Jared Bernstein, a former chief economist to Vice President Joe Biden, is a senior fellow at the Center on Budget and Policy Priorities and author of 'The Reconnection Agenda: Reuniting Growth and Prosperity'.

Here’s a headline from last week’s Washington Post: “Congress to roll back post-crisis financial rules as banks post record profits.”

On Wednesday, a New York Times article began: “Big banks are getting a big reprieve from a post-crisis rule aimed at curbing risky behavior on Wall Street.”

If those don’t make you nervous, you’re either too young (or too stricken with amnesia) to remember the financial crisis of a decade ago, or you have a vested interest in such financial deregulation.

I assert this not because the financial rules are costless to the sector. They’re burdensome, and some of them, including the Volcker Rule referred to in the articles above, are ambiguous. I assert this for the following reasons:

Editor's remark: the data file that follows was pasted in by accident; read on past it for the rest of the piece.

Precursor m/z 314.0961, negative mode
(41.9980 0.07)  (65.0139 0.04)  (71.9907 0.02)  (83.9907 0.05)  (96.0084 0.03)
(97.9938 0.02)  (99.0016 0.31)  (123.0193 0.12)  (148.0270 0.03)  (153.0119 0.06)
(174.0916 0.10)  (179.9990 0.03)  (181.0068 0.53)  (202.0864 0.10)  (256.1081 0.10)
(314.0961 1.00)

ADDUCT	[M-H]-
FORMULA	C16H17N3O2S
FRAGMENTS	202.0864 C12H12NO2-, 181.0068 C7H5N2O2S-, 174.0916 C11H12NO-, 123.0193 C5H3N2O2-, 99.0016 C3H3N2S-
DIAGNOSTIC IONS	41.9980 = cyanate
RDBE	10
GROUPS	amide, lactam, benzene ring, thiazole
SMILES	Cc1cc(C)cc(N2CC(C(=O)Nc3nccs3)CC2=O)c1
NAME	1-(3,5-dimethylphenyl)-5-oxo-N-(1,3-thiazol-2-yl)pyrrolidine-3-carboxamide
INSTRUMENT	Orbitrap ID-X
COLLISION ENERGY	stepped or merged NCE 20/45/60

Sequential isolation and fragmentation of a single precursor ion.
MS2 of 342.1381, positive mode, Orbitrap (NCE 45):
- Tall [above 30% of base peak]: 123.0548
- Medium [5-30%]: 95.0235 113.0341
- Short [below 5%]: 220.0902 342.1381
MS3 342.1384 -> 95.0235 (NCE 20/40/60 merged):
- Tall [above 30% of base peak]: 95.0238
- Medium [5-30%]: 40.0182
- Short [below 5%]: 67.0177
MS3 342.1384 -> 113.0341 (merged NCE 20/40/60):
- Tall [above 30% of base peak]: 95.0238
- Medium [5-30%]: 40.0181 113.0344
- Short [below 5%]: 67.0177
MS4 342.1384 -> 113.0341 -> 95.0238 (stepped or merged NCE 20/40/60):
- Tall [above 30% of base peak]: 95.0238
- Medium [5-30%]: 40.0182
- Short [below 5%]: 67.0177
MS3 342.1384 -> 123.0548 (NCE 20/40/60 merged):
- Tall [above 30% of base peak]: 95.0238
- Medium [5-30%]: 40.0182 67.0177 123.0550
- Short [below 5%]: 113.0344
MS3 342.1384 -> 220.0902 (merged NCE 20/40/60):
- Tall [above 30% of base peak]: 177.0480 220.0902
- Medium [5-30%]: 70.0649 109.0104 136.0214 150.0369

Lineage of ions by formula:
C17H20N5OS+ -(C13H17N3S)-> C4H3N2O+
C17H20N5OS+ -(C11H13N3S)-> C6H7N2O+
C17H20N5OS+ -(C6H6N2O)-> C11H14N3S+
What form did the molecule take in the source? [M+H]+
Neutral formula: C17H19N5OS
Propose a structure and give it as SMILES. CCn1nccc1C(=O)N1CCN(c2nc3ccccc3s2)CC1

• The historical record shows that underregulated banks will eventually and systematically underprice risk, leading to asset bubbles.

• When those bubbles implode, the costs will be born not by the banks, who will get bailed out, but by the rest of us.

• Despite the compliance burden, lending and liquidity in the sector have been robust, leading to record profits (amped up by the tax cuts), even amid historically low interest rates.

• This recent deregulatory push isn’t just the work of our checked-out president and a Republican congressional majority that is  devoted to providing valued goodies to their donor base. It’s the return of bipartisan, lobby-driven amnesia that regularly afflicts us at this point in the economic expansion.